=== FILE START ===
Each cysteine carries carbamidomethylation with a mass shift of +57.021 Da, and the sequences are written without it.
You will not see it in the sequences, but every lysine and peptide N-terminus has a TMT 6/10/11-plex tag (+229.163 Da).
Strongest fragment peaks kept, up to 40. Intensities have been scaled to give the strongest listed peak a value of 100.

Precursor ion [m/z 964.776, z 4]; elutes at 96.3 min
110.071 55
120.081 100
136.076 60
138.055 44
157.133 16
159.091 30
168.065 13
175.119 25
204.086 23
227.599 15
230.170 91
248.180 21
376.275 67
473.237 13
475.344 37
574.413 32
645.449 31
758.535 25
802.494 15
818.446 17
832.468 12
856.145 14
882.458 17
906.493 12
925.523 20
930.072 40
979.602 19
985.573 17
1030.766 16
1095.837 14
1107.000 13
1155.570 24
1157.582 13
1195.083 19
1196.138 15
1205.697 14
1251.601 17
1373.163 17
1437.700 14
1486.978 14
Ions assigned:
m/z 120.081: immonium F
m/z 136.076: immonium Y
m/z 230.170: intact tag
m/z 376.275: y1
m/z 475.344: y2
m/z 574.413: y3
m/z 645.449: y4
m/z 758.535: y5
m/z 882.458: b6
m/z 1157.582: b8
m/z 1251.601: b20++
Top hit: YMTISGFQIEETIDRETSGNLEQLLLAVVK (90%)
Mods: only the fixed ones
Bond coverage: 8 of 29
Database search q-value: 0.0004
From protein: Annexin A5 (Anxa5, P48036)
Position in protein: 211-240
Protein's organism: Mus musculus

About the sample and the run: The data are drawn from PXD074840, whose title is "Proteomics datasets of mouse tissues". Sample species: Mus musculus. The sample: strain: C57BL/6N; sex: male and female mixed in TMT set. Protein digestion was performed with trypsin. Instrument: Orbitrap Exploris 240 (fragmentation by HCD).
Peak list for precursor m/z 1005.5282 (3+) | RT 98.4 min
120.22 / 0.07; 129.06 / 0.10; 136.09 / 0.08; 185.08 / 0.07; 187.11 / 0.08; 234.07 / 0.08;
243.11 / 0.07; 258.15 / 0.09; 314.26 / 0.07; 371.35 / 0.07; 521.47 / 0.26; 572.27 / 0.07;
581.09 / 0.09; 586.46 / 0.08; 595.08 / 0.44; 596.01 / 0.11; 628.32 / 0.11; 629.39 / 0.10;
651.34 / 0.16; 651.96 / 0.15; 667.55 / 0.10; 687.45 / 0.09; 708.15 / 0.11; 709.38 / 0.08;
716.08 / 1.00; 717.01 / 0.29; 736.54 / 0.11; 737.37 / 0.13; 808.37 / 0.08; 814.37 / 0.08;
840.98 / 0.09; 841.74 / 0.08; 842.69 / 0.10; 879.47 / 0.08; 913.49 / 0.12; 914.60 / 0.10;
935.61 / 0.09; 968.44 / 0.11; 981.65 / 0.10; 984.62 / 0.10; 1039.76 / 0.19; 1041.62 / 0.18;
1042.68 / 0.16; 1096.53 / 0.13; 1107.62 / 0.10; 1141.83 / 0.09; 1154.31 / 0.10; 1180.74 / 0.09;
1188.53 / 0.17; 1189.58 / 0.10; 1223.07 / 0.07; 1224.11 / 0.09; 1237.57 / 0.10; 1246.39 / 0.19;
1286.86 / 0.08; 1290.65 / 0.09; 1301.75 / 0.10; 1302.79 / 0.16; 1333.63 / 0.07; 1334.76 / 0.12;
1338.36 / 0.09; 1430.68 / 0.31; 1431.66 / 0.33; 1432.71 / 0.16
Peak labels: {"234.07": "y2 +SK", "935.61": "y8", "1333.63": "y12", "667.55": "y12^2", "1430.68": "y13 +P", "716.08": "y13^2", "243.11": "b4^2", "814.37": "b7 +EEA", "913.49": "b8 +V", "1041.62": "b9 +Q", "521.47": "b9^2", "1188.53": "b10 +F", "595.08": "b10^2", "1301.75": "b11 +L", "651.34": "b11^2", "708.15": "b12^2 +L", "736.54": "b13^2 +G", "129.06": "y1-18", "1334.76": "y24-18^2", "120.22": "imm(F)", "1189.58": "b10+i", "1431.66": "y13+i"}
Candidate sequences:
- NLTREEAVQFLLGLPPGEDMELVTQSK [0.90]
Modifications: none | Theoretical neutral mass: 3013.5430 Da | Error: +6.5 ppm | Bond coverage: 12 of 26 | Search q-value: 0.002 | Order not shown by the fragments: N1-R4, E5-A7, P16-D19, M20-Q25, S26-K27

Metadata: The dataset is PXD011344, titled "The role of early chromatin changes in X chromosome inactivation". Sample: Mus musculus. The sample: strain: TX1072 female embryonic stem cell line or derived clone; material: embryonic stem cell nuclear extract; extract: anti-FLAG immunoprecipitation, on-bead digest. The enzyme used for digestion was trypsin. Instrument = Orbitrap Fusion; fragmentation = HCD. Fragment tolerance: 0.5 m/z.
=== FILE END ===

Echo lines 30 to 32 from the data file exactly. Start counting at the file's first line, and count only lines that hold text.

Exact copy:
930.072 40
979.602 19
985.573 17